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proposed ballpark development and ongoing activities of the Florida Marlins on the City of Miami. MIG has been providing economic multiplier models for regional economic impact analysis since 19851. Models developed using IMPLAN software have been widely used by the private sector, academic economists and by federal, state and local government agencies to measure the economic impacts of various policy alternatives. The development of the proposed ballpark in the City of Miami will generate significant quantifiable economic impacts. These impacts, estimated by utilizing a professionally accepted and widely used methodology, will support employment, the generation of labor income, economic output and public revenues in the City of Miami. Estimates calculated on page 14 will result in close to $1 million ($780,000) a year in sales taxes alone that are paid to the City from operations inside the ballpark. Therefore, the economic outcomes expected from development of the proposed ballpark will provide significant economic benefits to the City of Miami and its residents. It should be noted that the model utilized in this study measures only economic impacts generated within the boundaries of the City of Miami. Additional benefits are generated within other cities in Miami-Dade County and other parts of South Florida that are not included in this analysis, but which are indeed substantial. Methodology Used in this Analysis
Economic models that explicitly account for inter-industry linkages (supply relationships), the generation of labor and capital income and the spending of household income have been used since the 1960’s to estimate the contribution that a particular business or industry makes to the general economy. These “input-output” models recognize that, as an industry experiences an increase in the demand for its products or services, it in turn needs more goods and services from its suppliers and must increase its purchases from other industries in the economy. The effect on regional production resulting from successive rounds of interindustry linkages is referred to as the indirect effect. The resulting increases in regional production also lead to expansions in employment and labor income, and the increases in labor income lead to more consumer spending, further expanding sales and production throughout the regional economy. The latter economic impacts are referred to as the induced effects. The successive waves of production, spending and more production result in economic multiplier effects, where the final or total increase in regional production, income and employment, respectively, is larger than the initial (or “direct”) increase in production, income and employment. The total quantitative economic contribution of these activities, therefore, is comprised of a direct effect, an indirect effect and an induced effect.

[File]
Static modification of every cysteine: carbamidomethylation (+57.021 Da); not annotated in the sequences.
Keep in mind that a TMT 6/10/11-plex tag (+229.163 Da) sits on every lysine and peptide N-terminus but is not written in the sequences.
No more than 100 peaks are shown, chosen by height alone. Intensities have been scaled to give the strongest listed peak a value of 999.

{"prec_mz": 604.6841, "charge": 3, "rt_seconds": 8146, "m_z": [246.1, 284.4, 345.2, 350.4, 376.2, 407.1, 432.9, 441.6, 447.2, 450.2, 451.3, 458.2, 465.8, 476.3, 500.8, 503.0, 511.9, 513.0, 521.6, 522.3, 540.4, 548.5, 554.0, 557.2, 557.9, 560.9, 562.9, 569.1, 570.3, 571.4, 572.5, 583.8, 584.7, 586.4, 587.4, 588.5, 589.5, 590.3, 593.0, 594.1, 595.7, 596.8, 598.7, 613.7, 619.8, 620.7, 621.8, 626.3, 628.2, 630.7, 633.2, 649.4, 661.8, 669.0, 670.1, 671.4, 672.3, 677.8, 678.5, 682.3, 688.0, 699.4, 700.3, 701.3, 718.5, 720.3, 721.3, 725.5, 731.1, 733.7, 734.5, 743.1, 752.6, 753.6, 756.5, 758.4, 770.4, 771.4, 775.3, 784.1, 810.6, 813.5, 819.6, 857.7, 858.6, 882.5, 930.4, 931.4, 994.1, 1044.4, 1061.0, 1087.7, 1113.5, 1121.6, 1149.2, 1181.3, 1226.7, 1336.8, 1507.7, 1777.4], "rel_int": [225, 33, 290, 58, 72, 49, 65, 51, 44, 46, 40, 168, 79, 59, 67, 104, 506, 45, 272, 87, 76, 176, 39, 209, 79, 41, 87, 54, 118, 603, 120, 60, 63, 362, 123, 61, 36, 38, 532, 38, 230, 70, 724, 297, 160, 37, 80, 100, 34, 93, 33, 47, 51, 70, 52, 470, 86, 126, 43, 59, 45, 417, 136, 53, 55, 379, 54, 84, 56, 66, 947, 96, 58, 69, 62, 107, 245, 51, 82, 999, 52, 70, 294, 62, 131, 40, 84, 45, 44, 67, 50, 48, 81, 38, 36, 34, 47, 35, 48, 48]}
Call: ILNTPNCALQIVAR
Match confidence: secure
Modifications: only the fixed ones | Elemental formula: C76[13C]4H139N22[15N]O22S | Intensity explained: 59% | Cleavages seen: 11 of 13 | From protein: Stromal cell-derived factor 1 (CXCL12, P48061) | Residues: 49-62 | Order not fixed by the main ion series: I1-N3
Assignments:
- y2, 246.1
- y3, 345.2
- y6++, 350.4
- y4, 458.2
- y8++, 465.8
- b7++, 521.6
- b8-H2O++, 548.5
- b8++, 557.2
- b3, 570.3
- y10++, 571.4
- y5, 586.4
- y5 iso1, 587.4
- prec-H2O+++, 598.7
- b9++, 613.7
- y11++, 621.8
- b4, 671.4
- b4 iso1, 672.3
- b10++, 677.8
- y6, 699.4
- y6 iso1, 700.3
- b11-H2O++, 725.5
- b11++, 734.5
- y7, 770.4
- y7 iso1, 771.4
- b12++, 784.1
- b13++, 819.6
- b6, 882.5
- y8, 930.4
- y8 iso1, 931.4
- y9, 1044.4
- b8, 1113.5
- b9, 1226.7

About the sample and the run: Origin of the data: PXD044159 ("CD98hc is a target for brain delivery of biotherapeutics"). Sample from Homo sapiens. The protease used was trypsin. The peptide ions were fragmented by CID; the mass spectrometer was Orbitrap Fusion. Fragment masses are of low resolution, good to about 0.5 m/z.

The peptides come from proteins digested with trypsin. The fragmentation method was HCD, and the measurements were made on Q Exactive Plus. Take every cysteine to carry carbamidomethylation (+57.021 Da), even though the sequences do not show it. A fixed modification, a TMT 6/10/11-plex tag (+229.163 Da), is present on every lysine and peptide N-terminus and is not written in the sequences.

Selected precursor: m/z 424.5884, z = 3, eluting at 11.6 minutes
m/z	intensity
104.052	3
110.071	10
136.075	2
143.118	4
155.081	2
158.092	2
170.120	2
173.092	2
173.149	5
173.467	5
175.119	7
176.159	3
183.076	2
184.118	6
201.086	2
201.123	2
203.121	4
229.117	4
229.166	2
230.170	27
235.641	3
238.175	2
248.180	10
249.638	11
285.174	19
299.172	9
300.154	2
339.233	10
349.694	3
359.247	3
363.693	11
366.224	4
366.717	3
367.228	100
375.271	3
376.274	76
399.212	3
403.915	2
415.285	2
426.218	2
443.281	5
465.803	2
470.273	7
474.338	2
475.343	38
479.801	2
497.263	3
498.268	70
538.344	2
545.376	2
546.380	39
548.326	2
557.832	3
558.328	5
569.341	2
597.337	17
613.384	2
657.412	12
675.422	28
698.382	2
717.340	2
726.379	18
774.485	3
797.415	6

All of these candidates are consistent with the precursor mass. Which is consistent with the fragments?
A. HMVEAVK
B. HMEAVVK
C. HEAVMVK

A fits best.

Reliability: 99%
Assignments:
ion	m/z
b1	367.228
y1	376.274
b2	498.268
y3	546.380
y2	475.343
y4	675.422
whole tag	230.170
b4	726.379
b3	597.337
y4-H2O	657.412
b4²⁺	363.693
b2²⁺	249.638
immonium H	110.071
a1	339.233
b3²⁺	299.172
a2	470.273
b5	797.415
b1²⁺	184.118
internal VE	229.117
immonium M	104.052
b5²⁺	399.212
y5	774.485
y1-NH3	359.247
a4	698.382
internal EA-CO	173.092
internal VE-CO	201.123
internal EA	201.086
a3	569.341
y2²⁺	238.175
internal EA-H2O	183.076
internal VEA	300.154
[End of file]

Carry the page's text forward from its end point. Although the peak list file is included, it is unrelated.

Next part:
1

Information on the IMPLAN Group models and the company history can be found at www.implan.com.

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II.

THE ECONOMIC IMPACTS DURING THE DEVELOPMENT MARLINS BALLPARK ON THE CITY OF MIAMI

PHASE OF THE

FLORIDA

The expenditures associated with the development of the proposed Florida Marlins Ballpark will generate economic impacts that extend beyond those directly related to the development process. These “spillover” or multiplier impacts are the result of each business activity’s supply relationships with other firms operating within the region, the proportion of Gross Domestic Product (GDP)2 that accrues to households in the form of labor and capital income, and the propensity of households to spend income on goods produced within the local area. The direct impact of the development of the proposed Florida Marlins Ballpark is comprised of all of the local expenditures for labor and materials that will be used in the construction of the ballpark, parking garage and associated public infrastructure. A portion of the total costs of construction is likely to be paid to business establishments and workers located outside of the City of Miami. These “imports” of goods and services do not add to the level of economic activity in the City, though they benefit the South Florida region and other communities where these expenditures take place. This is likely to be the case for a significant portion of the cost for architectural and engineering services for the ballpark. The estimated construction costs of the ballpark, parking garage and associated improvements to public infrastructure in the vicinity of the ballpark are $634 million (ballpark $515 million, parking garage $94 million and public infrastructure $25 million). While a detailed breakdown of construction costs is not available, the impact estimates are based on the total “hard costs” of construction of $569.9 million and $64.1 million of “soft costs” (design, engineering, etc.). Further adjustments to these estimated expenditures were made to exclude payments to businesses located outside the City. It is projected that approximately 22 percent of the hard cost expenditures will go to businesses located outside the City, and 60 percent of the soft cost expenditures will go to suppliers located outside the City. With these adjustments, total project expenditures within the City of Miami are expected to be $470.1 million3.